It is well-known that time tracking is directly related to employee productivity. According to a Harvard Business Review, untracked work hours are costing the U.S. economy $7.4 billion per day.  

However, an employee’s productivity does not automatically increase merely because he clocked in properly for his workday. Research from the UK determined that out of a typical eight-hour workday, each employee is productive not even three hours during that time. How is that other time spent? The top three reasons are: browsing social media, reading the news, and conversing with fellow employees regarding non-work-related topics. While tracking the workers’ typical 40-hour work week is important, it does not guarantee that their quality of work is up to par.

What Makes Tracking Time So Difficult?

  • It Is Viewed As Micromanaging

Many employees view time tracking merely as a way for management to micromanage their work even more than they already are. It is often taken as a sign that they are not trusted to complete their assigned tasks independently.

  • It Can Be Tedious

At the end of a busy workday, many employees find trying to remember what task they worked on and for how long to be challenging and draining. It requires extra time to record everything accurately.

  • It Increases Pressure

Depending on the employees’ position or tasks, time tracking can put undue pressure on them and make them feel like every tiny action is being scrutinized by management or the rest of his team. The constant stress to keep on schedule and record everything can sometimes cause workers to feel rushed, lowering their quality of work.

How to Implement Time Tracking

With these thoughts being considered, time tracking may seem a little flawed because it does not reflect what is truly accomplished. However, this is not necessarily true.

Time tracking tools give management a broader view of productivity. What if an employee takes more time on a task than expected? Is it automatically considered an error on the part of the employee? No. There are several other reasons beyond employee error that could have caused this problem. Perhaps this task was not appropriately planned to begin with, maybe the employee did not have the resources needed to complete it, or perhaps the employee was stalled because they were waiting on approval from a supervisor.  

1) Explain how it affects them

Employees do not always understand why a new method of time tracking is being implemented in the workplace. Uninformed workers will only resist changes and become hesitant to follow them.

Be frank and transparent with your employees. Explain how time tracking benefits them individually as employees, not just the business as a whole. Make it personal based on their specific job position.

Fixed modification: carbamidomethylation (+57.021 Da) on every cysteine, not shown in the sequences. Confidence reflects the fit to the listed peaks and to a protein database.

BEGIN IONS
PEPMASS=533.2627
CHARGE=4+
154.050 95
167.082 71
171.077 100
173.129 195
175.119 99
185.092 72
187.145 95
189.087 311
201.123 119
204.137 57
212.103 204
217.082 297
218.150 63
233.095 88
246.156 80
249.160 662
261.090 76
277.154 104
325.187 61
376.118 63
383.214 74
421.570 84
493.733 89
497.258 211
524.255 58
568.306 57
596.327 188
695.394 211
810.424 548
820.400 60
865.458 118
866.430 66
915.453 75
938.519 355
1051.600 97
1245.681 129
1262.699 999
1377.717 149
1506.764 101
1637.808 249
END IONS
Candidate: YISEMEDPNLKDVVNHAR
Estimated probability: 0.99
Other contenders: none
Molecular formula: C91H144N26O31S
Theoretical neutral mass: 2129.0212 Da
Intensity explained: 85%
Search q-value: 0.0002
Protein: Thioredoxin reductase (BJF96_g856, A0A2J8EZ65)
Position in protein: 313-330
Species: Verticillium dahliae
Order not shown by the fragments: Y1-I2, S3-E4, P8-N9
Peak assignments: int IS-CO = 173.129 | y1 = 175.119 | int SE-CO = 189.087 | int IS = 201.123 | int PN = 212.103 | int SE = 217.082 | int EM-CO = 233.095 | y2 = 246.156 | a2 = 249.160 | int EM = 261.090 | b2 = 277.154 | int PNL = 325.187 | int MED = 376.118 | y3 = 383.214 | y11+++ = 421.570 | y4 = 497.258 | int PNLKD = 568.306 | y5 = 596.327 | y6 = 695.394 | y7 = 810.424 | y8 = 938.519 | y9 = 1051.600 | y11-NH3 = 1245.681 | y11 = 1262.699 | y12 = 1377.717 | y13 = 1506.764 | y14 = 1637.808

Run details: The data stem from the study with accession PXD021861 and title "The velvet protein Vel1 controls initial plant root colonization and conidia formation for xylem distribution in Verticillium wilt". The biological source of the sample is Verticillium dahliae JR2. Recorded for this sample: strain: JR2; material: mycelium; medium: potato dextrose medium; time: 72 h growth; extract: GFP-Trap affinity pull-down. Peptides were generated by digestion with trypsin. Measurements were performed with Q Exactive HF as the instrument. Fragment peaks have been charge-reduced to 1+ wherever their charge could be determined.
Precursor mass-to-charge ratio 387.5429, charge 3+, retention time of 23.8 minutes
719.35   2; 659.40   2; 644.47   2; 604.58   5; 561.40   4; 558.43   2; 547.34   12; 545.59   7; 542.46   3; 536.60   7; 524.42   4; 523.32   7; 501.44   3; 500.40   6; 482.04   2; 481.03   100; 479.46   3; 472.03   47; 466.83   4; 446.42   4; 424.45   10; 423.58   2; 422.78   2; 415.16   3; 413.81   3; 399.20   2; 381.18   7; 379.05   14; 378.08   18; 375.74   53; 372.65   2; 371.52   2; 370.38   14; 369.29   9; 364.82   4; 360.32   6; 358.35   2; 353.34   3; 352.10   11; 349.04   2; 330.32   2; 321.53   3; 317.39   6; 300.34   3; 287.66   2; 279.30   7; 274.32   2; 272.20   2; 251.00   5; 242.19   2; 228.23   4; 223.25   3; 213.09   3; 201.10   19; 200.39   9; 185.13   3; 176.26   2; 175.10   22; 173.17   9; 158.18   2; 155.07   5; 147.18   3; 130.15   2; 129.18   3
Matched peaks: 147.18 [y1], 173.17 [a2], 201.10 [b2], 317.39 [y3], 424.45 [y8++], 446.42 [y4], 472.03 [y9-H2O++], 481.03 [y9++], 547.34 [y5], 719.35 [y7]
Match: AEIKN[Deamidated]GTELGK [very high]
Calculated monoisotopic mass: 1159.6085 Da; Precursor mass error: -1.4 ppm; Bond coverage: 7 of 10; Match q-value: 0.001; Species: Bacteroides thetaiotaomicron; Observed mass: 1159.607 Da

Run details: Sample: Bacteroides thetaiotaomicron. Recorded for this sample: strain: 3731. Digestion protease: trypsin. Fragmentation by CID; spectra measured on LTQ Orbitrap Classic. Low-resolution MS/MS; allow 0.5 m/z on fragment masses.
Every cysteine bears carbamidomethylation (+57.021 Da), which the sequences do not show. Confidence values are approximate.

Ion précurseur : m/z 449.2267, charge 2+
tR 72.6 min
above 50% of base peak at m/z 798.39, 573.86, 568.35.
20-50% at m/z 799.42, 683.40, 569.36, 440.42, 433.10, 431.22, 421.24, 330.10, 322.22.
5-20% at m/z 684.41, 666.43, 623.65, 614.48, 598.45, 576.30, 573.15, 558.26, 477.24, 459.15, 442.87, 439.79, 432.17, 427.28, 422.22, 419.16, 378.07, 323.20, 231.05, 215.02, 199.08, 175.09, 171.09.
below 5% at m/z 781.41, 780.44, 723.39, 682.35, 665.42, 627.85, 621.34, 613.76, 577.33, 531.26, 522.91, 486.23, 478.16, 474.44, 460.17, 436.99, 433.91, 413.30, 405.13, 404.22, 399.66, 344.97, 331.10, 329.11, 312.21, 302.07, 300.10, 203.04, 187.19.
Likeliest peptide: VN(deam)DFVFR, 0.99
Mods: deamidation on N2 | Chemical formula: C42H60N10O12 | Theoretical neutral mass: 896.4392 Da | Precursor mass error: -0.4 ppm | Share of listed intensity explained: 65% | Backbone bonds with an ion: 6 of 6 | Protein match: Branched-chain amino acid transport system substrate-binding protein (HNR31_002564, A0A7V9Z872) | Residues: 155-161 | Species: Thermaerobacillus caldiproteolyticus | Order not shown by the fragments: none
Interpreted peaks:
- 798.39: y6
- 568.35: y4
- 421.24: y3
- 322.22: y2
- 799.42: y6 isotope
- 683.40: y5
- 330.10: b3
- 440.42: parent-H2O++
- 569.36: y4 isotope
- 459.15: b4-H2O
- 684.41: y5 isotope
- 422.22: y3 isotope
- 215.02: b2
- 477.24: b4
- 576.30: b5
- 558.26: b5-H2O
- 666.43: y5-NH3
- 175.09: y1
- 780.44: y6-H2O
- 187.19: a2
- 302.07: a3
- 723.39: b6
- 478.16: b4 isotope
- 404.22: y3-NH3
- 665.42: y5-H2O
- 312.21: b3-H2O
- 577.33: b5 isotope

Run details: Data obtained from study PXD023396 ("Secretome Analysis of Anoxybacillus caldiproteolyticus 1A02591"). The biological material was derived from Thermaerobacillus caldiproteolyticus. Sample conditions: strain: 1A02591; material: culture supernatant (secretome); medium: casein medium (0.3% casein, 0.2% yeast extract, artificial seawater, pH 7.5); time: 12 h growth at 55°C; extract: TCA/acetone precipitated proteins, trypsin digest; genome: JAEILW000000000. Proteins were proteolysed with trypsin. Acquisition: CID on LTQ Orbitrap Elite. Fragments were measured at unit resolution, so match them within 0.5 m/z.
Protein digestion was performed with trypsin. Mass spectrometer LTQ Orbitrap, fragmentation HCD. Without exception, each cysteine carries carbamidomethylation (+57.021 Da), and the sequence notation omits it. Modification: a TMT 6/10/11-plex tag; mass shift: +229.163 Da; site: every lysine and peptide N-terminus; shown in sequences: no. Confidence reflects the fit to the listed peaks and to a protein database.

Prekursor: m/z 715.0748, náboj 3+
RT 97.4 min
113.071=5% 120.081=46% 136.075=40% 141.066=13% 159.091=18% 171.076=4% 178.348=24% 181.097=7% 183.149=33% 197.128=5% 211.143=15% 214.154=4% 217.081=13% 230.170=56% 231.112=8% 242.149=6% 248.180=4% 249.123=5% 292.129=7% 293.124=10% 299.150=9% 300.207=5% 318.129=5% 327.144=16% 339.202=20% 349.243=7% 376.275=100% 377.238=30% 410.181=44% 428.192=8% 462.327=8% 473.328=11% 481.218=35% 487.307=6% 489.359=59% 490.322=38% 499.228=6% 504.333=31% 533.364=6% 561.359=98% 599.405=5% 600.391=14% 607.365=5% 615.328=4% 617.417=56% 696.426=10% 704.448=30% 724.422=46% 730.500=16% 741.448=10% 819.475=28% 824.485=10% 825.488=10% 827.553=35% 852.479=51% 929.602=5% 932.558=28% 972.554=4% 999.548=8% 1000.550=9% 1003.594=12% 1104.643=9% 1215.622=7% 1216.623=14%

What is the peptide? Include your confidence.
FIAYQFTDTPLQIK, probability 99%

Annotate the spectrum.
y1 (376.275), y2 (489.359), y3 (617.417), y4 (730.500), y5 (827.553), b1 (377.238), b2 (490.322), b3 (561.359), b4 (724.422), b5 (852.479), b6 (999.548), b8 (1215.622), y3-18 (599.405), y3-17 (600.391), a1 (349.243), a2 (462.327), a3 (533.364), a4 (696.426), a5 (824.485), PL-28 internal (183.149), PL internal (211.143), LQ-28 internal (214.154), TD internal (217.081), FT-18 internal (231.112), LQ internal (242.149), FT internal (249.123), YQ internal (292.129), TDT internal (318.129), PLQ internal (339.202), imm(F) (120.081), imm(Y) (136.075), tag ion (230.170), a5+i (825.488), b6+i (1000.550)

2) Make it easy and flexible

Because time tracking is difficult in general, be sure to choose a simple, yet intuitive project management software or system that allows employees to quickly and easily fill in their time sheets or create customizable reports. Make it as convenient as possible with some type of mobile app that enables employees to fill out time sheets in the field instead of having to wait until they are back at the office at the end of the day. Simplicity is key.

3) Automate the process

Sometimes clocking in and out constantly will only take away from the worker’s concentration and time available for the job at hand. There are many automatic tracking systems available that run in the background and automatically track and record an employee’s tasks throughout the day (e.g., time spent browsing social media, working on a document, or using certain desktop apps).  

4) Set clear guidelines

Tracking time is not successful unless it is done accurately. Set clear, written instructions and procedures for entering information. It is useful to get your employees’ input regarding issues or problems that arise during specific tasks or jobs to build the proper amount of time into each process.  

5) Do it yourself

It is always best if a leader leads by example. Be sure to track your own time during the workday. Transparency goes a long way with your employees. This will show that you truly value the time tracking process and that even business management can take the time to track their day.

6) Ask for feedback

Proactively ask your employees and management teams for feedback on your time tracking system. Business processes can change over time, and your time tracking software must be able to keep up with them. No one knows your business better than your employees. Prevention is always the best cure.

Finding the right time tracking solution to meet the needs of your business can be challenging. Each solution has different features and has a different pricing plan. Take the time to sit down with your team to determine which features or functionalities are absolutely necessary. Determine how much money your business has available to spare on a time tracking solution. Once you’ve figured out that information, start reaching out to different time tracking companies and find that one best fits your business.